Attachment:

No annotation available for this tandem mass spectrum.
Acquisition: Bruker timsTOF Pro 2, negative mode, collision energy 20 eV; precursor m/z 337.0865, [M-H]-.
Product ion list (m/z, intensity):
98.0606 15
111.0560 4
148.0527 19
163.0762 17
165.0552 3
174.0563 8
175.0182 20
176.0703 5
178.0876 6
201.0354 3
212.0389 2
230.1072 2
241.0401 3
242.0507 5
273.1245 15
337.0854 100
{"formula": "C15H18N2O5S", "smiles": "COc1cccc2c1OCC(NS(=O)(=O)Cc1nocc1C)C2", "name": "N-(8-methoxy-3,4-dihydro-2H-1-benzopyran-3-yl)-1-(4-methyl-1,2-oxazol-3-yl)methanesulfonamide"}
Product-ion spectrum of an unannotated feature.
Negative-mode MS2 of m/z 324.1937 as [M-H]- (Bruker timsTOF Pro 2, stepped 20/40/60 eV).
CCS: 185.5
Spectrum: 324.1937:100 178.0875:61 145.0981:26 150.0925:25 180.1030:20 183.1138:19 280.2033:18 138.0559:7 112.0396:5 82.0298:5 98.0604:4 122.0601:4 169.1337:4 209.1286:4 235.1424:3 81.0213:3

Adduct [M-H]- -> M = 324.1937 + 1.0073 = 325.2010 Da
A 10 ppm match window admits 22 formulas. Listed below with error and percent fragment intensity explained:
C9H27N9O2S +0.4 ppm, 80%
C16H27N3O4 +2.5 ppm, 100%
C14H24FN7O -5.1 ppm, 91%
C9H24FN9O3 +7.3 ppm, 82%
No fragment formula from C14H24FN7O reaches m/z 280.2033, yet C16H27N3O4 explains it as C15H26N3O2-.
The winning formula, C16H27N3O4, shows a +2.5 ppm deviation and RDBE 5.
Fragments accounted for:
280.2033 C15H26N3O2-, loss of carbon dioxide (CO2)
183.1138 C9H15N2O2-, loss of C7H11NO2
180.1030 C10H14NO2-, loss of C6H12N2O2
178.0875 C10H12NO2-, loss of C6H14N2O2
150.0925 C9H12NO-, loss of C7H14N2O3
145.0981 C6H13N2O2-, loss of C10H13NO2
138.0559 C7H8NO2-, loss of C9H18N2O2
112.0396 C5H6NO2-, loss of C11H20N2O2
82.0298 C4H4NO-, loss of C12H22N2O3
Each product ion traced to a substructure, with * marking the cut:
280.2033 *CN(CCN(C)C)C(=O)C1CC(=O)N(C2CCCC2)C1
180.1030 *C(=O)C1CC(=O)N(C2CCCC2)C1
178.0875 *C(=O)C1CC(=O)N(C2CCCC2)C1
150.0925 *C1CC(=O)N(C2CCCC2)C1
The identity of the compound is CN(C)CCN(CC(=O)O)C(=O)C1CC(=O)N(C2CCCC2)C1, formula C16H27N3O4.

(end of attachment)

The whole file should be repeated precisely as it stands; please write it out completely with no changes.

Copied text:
No annotation available for this tandem mass spectrum.
Acquisition: Bruker timsTOF Pro 2, negative mode, collision energy 20 eV; precursor m/z 337.0865, [M-H]-.
Product ion list (m/z, intensity):
98.0606 15
111.0560 4
148.0527 19
163.0762 17
165.0552 3
174.0563 8
175.0182 20
176.0703 5
178.0876 6
201.0354 3
212.0389 2
230.1072 2
241.0401 3
242.0507 5
273.1245 15
337.0854 100
{"formula": "C15H18N2O5S", "smiles": "COc1cccc2c1OCC(NS(=O)(=O)Cc1nocc1C)C2", "name": "N-(8-methoxy-3,4-dihydro-2H-1-benzopyran-3-yl)-1-(4-methyl-1,2-oxazol-3-yl)methanesulfonamide"}
Product-ion spectrum of an unannotated feature.
Negative-mode MS2 of m/z 324.1937 as [M-H]- (Bruker timsTOF Pro 2, stepped 20/40/60 eV).
CCS: 185.5
Spectrum: 324.1937:100 178.0875:61 145.0981:26 150.0925:25 180.1030:20 183.1138:19 280.2033:18 138.0559:7 112.0396:5 82.0298:5 98.0604:4 122.0601:4 169.1337:4 209.1286:4 235.1424:3 81.0213:3

Adduct [M-H]- -> M = 324.1937 + 1.0073 = 325.2010 Da
A 10 ppm match window admits 22 formulas. Listed below with error and percent fragment intensity explained:
C9H27N9O2S +0.4 ppm, 80%
C16H27N3O4 +2.5 ppm, 100%
C14H24FN7O -5.1 ppm, 91%
C9H24FN9O3 +7.3 ppm, 82%
No fragment formula from C14H24FN7O reaches m/z 280.2033, yet C16H27N3O4 explains it as C15H26N3O2-.
The winning formula, C16H27N3O4, shows a +2.5 ppm deviation and RDBE 5.
Fragments accounted for:
280.2033 C15H26N3O2-, loss of carbon dioxide (CO2)
183.1138 C9H15N2O2-, loss of C7H11NO2
180.1030 C10H14NO2-, loss of C6H12N2O2
178.0875 C10H12NO2-, loss of C6H14N2O2
150.0925 C9H12NO-, loss of C7H14N2O3
145.0981 C6H13N2O2-, loss of C10H13NO2
138.0559 C7H8NO2-, loss of C9H18N2O2
112.0396 C5H6NO2-, loss of C11H20N2O2
82.0298 C4H4NO-, loss of C12H22N2O3
Each product ion traced to a substructure, with * marking the cut:
280.2033 *CN(CCN(C)C)C(=O)C1CC(=O)N(C2CCCC2)C1
180.1030 *C(=O)C1CC(=O)N(C2CCCC2)C1
178.0875 *C(=O)C1CC(=O)N(C2CCCC2)C1
150.0925 *C1CC(=O)N(C2CCCC2)C1
The identity of the compound is CN(C)CCN(CC(=O)O)C(=O)C1CC(=O)N(C2CCCC2)C1, formula C16H27N3O4.